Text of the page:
It’s also a great way to network and build your Cartel. As you gear up to publish your book, read other books within your genre, and consider reaching out to the authors for advice and help.
5. Generosity Sells Books
The key to selling books is word of mouth. How do you build word of mouth?
Your friends, family, and core readers should never have to buy a book. Give them as many copies as they want. Ask them to read it, and if they enjoy it, to share it with their friends. My friend Mike Worley works with publishers to market books, and he told me he can predict sales three months later by the number of copies he gives away today.
Plus, generosity feels good. Build your fan base and your joy as a writer by giving away books.
iBooks Author is Apple’s book-creation app that helps you develop Multi-Touch books with interactive elements such as 3D video, embedded web widgets, interactive diagrams even Keynote presentations. These multimedia elements can be useful for non-fiction books like cookbooks, history guides, picture books, etc. iBooks files are a special Apple-only version of the epub standard, they can only be created using the app, and they can only be read by the iBooks app. The software supports EPUB and PDF formats. If you have used Apple’s Pages and Keynote before, you’ll be familiar with how iBooks Author works.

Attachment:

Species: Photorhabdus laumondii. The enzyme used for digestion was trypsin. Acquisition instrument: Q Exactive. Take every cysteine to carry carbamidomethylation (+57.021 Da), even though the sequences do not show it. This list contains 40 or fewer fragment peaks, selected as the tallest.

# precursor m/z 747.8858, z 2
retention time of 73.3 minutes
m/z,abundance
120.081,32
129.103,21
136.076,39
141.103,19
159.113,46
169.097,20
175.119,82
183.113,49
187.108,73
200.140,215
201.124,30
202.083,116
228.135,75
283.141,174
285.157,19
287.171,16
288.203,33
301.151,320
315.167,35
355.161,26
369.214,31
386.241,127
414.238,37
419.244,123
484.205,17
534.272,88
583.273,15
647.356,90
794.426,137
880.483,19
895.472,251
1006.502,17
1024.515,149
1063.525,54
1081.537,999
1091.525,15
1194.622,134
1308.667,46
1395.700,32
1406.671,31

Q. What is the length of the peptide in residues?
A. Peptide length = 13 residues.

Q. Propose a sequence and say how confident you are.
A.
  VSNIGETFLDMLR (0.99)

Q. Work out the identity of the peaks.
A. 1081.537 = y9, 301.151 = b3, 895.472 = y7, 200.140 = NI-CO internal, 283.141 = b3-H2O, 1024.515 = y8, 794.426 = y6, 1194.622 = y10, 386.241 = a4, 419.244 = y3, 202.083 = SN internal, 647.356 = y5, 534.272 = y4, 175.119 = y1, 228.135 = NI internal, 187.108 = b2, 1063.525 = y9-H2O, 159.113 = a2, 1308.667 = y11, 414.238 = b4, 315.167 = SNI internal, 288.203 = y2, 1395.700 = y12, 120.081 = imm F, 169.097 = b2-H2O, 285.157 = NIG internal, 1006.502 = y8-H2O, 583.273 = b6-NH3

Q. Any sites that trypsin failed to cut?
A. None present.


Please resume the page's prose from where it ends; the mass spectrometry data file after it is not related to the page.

Using an Apple aggregator
Apple aggregators are experts in delivering content to the iBooks Store. An aggregator deals with ebook authors directly and interfaces between them and ebook retailers such as Apple. You might be wondering by now, why do you need an Apple aggregator, so here are some reasons:
- You don’t have the hardware or software required to publish your ebook directly to iBookstore. Apple requires Mac OS X system.
- An ePub file is needed for submission to the iBookStore.
- You don’t know how to format the manuscript technically. An apple aggregator ensures that your epub file passes validation checks.